Several years ago I was invited to participate on an industry association panel, discussing “offshoring,” (which means outsourcing globally). Having been a senior leader in a global company for many years, I asked the first very obvious question — Which shore? I proceeded to have some fun in addressing the subject by noting that virtually all developed countries (and of late some not so developed countries) are having similar discussions.

While many educated people can discuss the economic and social impacts on countries of the movement of goods and services around the globe, I would like to address some principles of building and operating a company that spans multiple continents.

Global Company, Worldwide Organization, International Company, Grow BusinessLet’s begin by getting some of our vocabulary aligned. There is a difference between being an International” company versus a “Global” company. A lot of companies have out-of-country activities that may include sales and procurement – this is an international company, even if it includes a few regional offices. A global company truly operates in various countries providing goods/services both in the native country as well as moving goods/services between countries. A fully functioning global company has a culture and perspective that transcends the locale where it is registered or where its stock is listed.

For those companies desiring to be truly global, the development of an appropriate company culture cannot be left to chance – building the desired culture is a full-time job. A global company is not just a series of regional companies strung together under common ownership. Quickly one can see the need for tailored products/services and the delivery of these to satisfy the local or regional market expectations. But here is the bigger question: How do you build a team of people who recognize the need to serve the local market and effectively operate their assigned area while also being part of the bigger team where they can exchange ideas, get inspiration, and contribute to the advancement of the entire company?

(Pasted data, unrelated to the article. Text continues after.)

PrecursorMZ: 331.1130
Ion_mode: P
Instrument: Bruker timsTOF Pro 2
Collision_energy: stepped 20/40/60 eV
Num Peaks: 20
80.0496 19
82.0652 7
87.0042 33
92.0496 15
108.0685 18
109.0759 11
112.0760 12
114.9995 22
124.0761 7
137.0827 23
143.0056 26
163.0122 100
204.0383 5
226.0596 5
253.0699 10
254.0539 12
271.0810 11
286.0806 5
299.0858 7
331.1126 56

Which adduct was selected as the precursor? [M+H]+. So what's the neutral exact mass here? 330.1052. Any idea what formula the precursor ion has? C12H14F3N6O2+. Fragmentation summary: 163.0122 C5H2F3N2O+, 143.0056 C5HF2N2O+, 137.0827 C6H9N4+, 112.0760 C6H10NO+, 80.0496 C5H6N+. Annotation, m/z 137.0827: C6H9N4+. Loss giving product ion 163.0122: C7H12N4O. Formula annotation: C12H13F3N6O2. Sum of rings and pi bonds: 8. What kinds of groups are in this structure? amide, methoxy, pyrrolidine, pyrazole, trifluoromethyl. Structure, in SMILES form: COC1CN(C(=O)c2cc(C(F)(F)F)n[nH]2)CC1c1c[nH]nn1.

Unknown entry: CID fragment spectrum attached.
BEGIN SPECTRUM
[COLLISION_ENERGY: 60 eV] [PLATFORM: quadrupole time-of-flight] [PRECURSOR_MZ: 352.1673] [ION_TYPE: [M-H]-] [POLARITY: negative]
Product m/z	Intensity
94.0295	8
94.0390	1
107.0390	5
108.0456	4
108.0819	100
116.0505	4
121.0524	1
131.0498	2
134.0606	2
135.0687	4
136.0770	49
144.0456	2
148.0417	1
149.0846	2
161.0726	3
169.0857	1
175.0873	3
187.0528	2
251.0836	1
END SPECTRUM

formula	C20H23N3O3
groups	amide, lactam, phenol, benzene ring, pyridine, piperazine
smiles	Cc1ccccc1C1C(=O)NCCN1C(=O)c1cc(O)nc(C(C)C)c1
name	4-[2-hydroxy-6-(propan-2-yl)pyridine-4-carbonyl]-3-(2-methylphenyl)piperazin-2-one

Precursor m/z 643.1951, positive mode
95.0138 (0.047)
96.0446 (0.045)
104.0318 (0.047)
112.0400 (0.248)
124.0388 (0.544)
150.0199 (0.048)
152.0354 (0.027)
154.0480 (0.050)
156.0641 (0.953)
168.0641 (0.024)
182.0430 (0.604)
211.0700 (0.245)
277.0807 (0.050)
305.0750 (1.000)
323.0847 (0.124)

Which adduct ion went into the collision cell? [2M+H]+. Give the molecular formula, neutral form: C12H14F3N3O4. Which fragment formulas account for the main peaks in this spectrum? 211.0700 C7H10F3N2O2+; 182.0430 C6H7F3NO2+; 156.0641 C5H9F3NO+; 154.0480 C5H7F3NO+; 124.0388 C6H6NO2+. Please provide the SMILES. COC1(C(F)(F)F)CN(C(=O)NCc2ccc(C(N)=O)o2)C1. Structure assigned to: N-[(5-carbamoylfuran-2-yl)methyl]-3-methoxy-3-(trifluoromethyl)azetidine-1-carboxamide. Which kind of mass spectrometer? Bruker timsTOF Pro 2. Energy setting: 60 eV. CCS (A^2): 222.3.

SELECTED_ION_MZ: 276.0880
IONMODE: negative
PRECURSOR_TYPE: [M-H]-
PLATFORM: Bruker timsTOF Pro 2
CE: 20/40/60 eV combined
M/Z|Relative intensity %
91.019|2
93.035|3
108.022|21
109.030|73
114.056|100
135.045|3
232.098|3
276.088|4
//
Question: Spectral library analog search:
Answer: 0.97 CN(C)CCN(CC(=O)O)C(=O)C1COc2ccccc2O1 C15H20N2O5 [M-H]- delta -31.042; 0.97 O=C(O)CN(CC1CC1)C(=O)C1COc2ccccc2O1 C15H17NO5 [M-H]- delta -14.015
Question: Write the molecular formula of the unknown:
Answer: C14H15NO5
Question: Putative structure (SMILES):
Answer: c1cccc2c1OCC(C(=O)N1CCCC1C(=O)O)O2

Building an effective global culture is not inexpensive, nor is it a one-shot deal. It is a concept to which all senior leadership must commit and make a part of their daily actions. Human Resources can help with well planned global talent assessments, succession planning, and leadership skills development, including expatriate assignments. Cultural sensitivity training and facilitated mixed culture forums can start the process.

There has to be a Global Vision/Mission statement that is an anchor point for your leaders, irrespective of their home country. It must have longevity, addressing the business purpose and corporate values.

Perhaps the most powerful force in building a global company is the basic human trait to accept and bond with those we have come to know on a more personal basis. Audio/video conferencing is a nice tool once a relationship is established, but it is ineffective for establishing the relationship. To establish the bonds between people and break down inherent nationalistic, cultural and personal biases, people need to travel and partake in the cultures of their colleagues.

Forming a global team to implement a global or regional project (contrasted to a local team doing a global project) brings the best ideas forward and builds strong bonds that benefit the company well beyond the specific project. Functional leadership forums and best-practice sharing sessions break down barriers and drive the best ideas forward. Promoting those individuals that best demonstrate the desired culture will send powerful messages throughout the organization.

There is a large WATCH OUT. In the drive for a corporate global culture it is easy to inadvertently paint a picture that the “desired culture” is, for example, American or German or Chinese. To be most effective, a company’s global corporate culture must reflect a mix of the best qualities its participants have to offer.

One way to measure your success in building an effective global company culture is to monitor your recruitment results.  Are you able to equally attract and retain talented people from all the countries you serve?

Recommended For You:


Learn More

Organizational Development and Effectiveness Services

Learn More
About the Author
James (Jim) Wilcox
Before partnering with CMOE, Jim was a successful senior executive with significant global P&L responsibility in both turnaround and high growth environments. He excelled in achieving optimum performance from operations and alignment of resources that protect strategic customers and company’s core interests. He has an outstanding record of successfully turning low performing teams into high performing organizations. Jim is a strategic leader that builds and energizes high performance teams that accelerate business development, increase sales, and enhance profits. He also has experience in M&A, divestitures, and emerging technologies in rapidly changing manufacturing and supply chain environments.

Get Exclusive Content Delivered Straight to Your Inbox

When you subscribe to our blog and become a CMOE Insider.

And the best part?

It's 100% free.